ISSN: 2451-0629
Archives of Medical Science - Atherosclerotic Diseases
Current volume Archive About the journal Editorial board Abstracting and indexing Contact Instructions for authors Ethical standards and procedures
Official journal of the International Lipid Expert Panel (ILEP)
vol. 5
Clinical research

Comparison of fentanil and remifentanil for coronary artery surgery with low ejection fraction

Nukhet Baddal
Cenk Conkbayir
Ozcan Erdemli
Umit Karadeniz
Busra Tezcan
Didem Melis Oztas
Metin Onur Beyaz
Murat Ugurlucan
Yahya Yildiz
Soner Yavas

Department of Anaesthesiology, Yuksek Ihtisas Hospital, Ankara, Turkey
Department of Cardiology, Near East University, Nicosia (north), Cyprus
Department of Cardiovascular Surgery, Bagcilar Education and Research Hospital, Istanbul, Turkey
Department of Cardiovascular Surgery, Medipol University Hospital, Istanbul, Turkey
Department of Anaesthesia, Medipol University Hospital, Istanbul, Turkey
Arch Med Sci Atheroscler Dis 2020; 5: e20–26
Online publish date: 2020/03/06
Article file
Get citation
JabRef, Mendeley
Papers, Reference Manager, RefWorks, Zotero


In high-risk surgical cases in which haemodynamic parameters change rapidly, such as in cardiopulmonary bypass, a central objective when inducing anaesthesia is to maintain cardiac output and oxygen delivery at appropriate levels.
In general anaesthesia, airway control is provided via laryngoscopy and endotracheal intubation [1]; the receptors in the airway are stimulated by both mechanical and chemical factors during these procedures. Stimulation of these tissues leads to catecholamine discharge via sympathetic adrenergic activation, resulting in increased arterial pressure, heart rate, and arrhythmia [1–6]. This response may aggravate existing pathologies in patients with coronary heart disease, cerebrovascular disease, and/or hypertension, which can lead to life-threatening complications [1, 2, 4, 7].
Current methods used to minimise the negative haemodynamic response caused by laryngoscopy and endotracheal intubation include blocking the activation of sensitive receptors and afferent nerves with local anaesthetic agents, inhibiting the central effects of painful stimuli with opioids, and suppressing efferent pathways and effector receptors with local anaesthetics, -blockers, calcium channel blockers, and sympathetic ganglion blockers [8].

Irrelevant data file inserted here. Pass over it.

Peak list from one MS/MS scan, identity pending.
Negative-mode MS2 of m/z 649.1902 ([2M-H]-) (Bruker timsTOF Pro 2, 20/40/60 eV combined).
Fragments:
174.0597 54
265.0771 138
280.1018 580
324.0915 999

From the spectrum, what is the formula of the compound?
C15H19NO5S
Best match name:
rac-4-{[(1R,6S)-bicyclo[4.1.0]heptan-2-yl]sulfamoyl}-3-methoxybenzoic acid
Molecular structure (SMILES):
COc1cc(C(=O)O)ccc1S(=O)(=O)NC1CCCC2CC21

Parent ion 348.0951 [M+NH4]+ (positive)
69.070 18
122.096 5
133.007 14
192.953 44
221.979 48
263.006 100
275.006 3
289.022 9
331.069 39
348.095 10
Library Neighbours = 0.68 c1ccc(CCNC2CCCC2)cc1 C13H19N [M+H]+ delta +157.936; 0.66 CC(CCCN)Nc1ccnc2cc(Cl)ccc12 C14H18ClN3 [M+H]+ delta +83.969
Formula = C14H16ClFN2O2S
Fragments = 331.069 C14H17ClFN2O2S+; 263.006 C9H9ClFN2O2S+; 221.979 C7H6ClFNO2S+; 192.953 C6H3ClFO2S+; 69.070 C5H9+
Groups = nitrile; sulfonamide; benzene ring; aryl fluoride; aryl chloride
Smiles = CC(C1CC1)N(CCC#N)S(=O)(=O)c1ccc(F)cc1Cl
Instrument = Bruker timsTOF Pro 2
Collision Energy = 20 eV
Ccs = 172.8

In this study we aimed to evaluate patient responses, the factors effecting those responses, and changes in haemodynamic parameters following anaesthetic induction and intubation, using either fentanil or remifentanil in conjunction with etomidate to induce anaesthesia, in coronary bypass surgery patients with an ejection fraction lower than 50%.

Material and methods

Our study was conducted on patients undergoing coronary bypass surgery, for which we obtained local Ethics Committee approval. We evaluated 30 patients scheduled to undergo coronary artery surgery, each with an American Society of Anaesthesiologists (ASA) risk classification of II–III. Patients were provided with a volunteer consent form prior to inclusion in the study. Demographic data, ASA, and the presence of any additional diseases were all recorded in the study protocol. Patients with an ejection fraction of less than 20% or more than 50%, those requiring emergency surgery, and those with sensitivities to the drugs used in the study were excluded. All patients were premedicated with a 10 mg Diazem tablet one night before the operation and an intramuscular injection of 0.1 mg/kg morphine sulphate 30 min before the operation. While in the operating room, patients were subjected to ECG and monitored for levels of peripheral oxygen saturation (SPO2) and invasive arterial blood pressure (Drager Primus Anaesthesia Monitor, Lübeck, Germany).
For invasive arterial blood pressure monitoring, a 20 G (gauge) arterial cannula (BD, Faraday Road, Swindon, UK) was used on the radial artery. For fluid infusion, a peripheral venous pathway was created with 18 G and 16 G branulas, through which 5–10 ml/kg/h isotonic sodium chloride was administered. A jugular venous catheter was inserted while the patient was conscious for the purpose of recording CVP. A Flotrac/Vigileo (Edward) monitor was used to measure each patient’s cardiac output via SVV (Stroke Volume Variance) and systemic vascular resistance. BIS monitoring (Aspect Medical Systems Inc., Natick, MA, USA) was used to determine each patient’s hypnotic status and depth of anaesthesia. BIS values ≤ 50 represented a sufficient depth of anaesthesia.
Patients were divided into two groups (n = 15 each). Pre-oxygenation was provided by the application of 100% O2.